Compare

Here’s how CredaCash compares to Zcash:

Feature CredaCash Zcash
Project announced Nov 2015 Jan 2016
Private transactions using Zero Knowledge Proofs Yes Yes
Based on “zk-SNARKs” from Parno, et al. (see Note 2) Yes Yes
All transactions completely private Yes No
All transaction outputs completely fungible Yes No
Wallet turns Bitcoin commands into completely private transactions Yes No
Runs exclusively over Tor network Yes No
Blockchain can publicly record payment amount and source even if recipient requests privacy (see Note 3) Absolutely Not Yes, and there is no way to opt out
Completely private tokenized assets Yes No
Maximum asset units and precision 34E37 units with precision of 1E-31 21E6 units with precision of 1E-8
Completely private asset swaps Yes No
Completely private cross-chain currency swaps Yes No
Completely private escrow transactions Yes No
Completely private M-of-N hierarchical multi-secret transactions Yes No
Completely private token lock times Yes No
Completely private restricted output addresses Yes No
Time to create private transaction on laptop
   (2.4 GHz dual-core Intel Core i5)
5 seconds 25 seconds
Time to create private transaction on embedded device
   (1.5 GHz quad-core 64-bit ARM)
7 seconds not supported
Blockchain guarantees transaction finality Yes No
Time to clear transaction 10-20 seconds not supported
Maximum transaction outputs in private pool (see Note 4) 1 trillion 4 billion
Maximum private transaction rate (see Note 5) 1,750 per second 7 per second
Blockchain supports permissioned miners/witnesses Yes No
Blockchain supports unpermissioned miners/witnesses Future Yes
Anyone can set up their own public or private blockchain Future No
Transactions seamlessly routed across multiple blockchains Future No
Windows support Yes Future
Linux support Yes Yes

Note 1: The Zerocash-Project.org website and @ZerocashProject twitter account were set up in 2014 and were completely inactive in 2015. The Zcash project, which was not started by the authors of the Zerocash paper, was announced in January 2016.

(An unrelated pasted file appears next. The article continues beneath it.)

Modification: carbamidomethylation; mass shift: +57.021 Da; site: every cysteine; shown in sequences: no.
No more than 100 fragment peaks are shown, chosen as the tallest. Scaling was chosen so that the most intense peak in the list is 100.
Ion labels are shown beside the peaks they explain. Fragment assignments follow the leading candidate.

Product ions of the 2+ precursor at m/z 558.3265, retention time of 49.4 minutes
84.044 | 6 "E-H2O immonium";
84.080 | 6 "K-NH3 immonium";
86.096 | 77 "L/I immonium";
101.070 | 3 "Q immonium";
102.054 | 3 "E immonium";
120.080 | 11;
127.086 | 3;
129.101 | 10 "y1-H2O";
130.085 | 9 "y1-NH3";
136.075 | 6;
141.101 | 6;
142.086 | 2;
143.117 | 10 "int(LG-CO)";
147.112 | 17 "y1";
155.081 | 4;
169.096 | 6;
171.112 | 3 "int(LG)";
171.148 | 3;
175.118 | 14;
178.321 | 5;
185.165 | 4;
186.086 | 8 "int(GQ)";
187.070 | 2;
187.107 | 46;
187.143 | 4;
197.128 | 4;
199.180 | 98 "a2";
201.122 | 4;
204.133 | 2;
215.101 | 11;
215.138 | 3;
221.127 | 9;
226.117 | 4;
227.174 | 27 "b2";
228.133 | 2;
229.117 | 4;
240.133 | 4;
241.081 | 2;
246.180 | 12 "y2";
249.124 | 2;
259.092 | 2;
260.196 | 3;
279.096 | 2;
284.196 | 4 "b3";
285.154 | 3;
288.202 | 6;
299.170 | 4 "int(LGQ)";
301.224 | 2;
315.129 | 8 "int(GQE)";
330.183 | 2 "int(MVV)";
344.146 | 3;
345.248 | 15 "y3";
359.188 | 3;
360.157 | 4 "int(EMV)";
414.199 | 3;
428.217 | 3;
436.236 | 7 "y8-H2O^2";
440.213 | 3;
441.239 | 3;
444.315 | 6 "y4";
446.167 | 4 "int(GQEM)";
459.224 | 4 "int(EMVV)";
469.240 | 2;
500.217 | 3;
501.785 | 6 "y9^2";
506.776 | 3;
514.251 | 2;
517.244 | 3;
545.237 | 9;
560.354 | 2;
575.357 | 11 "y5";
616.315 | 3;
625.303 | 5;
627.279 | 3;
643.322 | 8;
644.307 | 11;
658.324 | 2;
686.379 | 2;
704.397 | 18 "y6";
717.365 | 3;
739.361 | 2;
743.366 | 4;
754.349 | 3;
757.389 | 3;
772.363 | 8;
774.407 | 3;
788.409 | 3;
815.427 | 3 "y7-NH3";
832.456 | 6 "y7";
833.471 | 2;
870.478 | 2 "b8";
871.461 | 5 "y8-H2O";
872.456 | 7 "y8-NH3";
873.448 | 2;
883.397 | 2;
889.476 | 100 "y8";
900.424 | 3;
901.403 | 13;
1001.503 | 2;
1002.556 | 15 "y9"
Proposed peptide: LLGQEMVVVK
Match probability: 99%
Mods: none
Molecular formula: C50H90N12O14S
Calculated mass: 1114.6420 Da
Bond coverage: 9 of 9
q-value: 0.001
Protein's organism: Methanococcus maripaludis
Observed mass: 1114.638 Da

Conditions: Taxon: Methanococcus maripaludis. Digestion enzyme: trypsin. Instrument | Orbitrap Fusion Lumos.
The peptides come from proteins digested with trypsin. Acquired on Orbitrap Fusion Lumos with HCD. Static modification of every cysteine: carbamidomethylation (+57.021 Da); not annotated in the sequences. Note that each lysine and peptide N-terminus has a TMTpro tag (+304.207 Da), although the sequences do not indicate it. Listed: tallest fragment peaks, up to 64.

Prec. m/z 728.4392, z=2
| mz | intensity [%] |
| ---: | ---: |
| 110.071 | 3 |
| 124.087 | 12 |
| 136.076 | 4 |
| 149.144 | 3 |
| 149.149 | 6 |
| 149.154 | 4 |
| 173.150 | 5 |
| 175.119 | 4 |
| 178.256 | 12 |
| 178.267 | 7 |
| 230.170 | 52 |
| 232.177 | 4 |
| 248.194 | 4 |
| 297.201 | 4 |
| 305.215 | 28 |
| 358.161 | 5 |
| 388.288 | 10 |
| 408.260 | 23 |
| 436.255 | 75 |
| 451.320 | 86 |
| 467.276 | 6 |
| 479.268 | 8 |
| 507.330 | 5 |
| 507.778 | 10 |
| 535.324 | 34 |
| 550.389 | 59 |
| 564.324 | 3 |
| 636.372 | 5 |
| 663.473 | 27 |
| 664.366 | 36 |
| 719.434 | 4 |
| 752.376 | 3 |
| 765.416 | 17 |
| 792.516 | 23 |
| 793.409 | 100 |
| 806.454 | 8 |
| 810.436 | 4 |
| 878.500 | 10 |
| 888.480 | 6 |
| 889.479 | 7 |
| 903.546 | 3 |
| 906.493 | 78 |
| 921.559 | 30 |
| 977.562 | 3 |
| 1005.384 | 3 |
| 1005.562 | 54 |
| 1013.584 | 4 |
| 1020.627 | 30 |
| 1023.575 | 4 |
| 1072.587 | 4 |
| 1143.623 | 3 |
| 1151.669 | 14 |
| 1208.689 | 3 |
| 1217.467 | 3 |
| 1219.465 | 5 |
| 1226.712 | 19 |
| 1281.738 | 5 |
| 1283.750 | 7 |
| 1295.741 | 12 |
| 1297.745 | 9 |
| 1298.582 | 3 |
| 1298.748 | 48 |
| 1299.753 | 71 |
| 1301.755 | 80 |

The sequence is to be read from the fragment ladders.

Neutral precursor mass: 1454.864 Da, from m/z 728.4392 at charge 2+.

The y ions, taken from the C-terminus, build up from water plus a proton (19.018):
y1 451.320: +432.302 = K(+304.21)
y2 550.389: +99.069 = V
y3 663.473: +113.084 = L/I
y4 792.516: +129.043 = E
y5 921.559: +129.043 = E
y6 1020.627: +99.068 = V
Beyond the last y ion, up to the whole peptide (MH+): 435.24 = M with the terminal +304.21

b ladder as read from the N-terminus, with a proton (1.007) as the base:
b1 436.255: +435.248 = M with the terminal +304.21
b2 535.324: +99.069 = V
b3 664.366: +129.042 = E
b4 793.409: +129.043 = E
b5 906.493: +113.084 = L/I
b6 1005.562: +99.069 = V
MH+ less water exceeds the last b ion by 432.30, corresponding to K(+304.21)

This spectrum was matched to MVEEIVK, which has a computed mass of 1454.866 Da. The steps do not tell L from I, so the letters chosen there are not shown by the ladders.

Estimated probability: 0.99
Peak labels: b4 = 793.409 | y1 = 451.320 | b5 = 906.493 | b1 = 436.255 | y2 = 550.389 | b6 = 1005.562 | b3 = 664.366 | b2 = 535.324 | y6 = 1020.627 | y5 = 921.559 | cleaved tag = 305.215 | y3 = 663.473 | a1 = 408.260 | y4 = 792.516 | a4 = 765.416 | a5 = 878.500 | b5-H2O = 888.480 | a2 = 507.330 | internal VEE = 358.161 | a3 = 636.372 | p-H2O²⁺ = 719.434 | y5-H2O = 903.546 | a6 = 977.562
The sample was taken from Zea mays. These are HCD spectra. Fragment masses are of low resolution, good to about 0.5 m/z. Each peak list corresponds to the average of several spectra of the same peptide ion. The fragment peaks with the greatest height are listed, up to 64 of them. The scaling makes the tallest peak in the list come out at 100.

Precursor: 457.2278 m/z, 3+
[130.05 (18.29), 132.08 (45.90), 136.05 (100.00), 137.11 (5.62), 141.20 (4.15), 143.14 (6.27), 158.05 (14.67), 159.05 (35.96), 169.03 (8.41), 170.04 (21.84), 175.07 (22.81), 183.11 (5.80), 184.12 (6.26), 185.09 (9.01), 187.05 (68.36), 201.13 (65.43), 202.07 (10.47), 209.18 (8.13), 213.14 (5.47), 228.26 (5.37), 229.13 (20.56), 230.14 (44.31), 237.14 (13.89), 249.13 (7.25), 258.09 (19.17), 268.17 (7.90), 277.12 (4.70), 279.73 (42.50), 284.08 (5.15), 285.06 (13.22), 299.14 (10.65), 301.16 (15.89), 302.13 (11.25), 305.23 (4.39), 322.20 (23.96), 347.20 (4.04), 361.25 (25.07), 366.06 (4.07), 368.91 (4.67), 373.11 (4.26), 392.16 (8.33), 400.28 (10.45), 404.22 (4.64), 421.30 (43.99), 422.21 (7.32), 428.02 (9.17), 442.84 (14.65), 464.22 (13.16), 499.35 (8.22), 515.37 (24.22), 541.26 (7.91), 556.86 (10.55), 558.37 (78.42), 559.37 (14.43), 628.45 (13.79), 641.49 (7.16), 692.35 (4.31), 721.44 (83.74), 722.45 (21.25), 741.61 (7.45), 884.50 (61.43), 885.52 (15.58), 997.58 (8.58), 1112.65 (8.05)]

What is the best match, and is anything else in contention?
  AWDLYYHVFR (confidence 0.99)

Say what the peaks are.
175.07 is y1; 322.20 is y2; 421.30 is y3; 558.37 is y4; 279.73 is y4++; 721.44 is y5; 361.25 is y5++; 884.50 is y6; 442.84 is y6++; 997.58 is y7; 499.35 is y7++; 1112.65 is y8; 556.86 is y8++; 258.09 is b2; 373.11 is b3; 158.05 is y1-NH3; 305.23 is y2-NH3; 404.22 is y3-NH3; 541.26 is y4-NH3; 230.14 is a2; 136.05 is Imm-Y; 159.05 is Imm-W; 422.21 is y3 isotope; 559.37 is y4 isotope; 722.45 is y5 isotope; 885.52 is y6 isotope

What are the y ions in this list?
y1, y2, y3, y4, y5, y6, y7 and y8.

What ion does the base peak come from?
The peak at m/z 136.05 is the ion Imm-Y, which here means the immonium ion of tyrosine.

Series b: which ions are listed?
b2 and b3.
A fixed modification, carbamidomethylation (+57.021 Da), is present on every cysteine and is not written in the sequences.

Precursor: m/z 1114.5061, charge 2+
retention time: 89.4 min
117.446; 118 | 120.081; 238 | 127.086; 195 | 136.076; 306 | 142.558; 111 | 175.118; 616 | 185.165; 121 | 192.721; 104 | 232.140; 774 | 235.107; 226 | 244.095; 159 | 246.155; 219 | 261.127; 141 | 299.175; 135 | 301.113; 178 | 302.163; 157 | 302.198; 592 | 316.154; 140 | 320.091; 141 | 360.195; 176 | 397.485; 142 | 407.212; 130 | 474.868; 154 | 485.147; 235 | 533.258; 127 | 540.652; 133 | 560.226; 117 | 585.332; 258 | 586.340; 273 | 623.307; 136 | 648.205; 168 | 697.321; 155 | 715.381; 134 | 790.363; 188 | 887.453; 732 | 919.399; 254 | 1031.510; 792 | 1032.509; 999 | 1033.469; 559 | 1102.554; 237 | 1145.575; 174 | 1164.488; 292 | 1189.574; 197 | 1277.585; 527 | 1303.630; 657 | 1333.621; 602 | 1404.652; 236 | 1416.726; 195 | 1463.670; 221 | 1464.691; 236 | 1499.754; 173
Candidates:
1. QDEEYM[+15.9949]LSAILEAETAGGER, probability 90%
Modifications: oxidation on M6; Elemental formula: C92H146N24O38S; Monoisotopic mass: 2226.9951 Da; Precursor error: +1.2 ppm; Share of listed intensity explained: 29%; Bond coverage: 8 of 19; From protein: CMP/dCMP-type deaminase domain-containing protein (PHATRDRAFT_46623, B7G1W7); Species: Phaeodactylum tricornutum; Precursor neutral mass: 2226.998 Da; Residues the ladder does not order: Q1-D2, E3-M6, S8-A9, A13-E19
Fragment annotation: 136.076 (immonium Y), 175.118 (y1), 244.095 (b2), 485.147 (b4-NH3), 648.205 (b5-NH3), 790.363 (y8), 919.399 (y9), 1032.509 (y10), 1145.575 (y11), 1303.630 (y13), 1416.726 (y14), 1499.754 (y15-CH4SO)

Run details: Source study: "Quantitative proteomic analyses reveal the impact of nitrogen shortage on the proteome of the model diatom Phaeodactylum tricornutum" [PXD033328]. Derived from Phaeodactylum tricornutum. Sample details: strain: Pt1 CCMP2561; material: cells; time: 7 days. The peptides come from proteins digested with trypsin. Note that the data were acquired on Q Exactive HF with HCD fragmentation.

Note 2: CredaCash and Zcash are both based on the Pinocchio zero knowledge proving system created by Parno, Gentry, Howell and Raykova in 2013. See https://eprint.iacr.org/2013/279. The Pinocchio protocol was used by Ben-Sasson, Chiesa, Tromer and Virza in a lightly modified (and flawed) construction they called zk-SNARKs, see http://eprint.iacr.org/2013/879, which was corrected by Parno in https://eprint.iacr.org/2015/437. The name zk-SNARKs has become more commonly used than the original name Pinocchio.

Note 3: Zcash has both public (which Zcash calls “transparent”) and private transactions. Critically however, when receiving payments, if someone sends transparent funds to your “private” address, then both the payment amount and a link back to the sender are publicly published in the Zcash blockchain. This compromises your privacy, even if you only use private addresses, and there is nothing you can do to stop it because it is beyond your control. With CredaCash, all payments are completely private.

Note 4: The number of transaction outputs in the private pool is limited by the size of the Merkle tree. CredaCash uses a 40-bit Merkle tree that can hold 2^40 private outputs, while Zcash uses a 32-bit Merkle tree that can hold 2^32 private outputs.

Note 5: Maximum transaction rate per blockchain assuming two outputs per transaction that do not expire from the private pool for 10 years.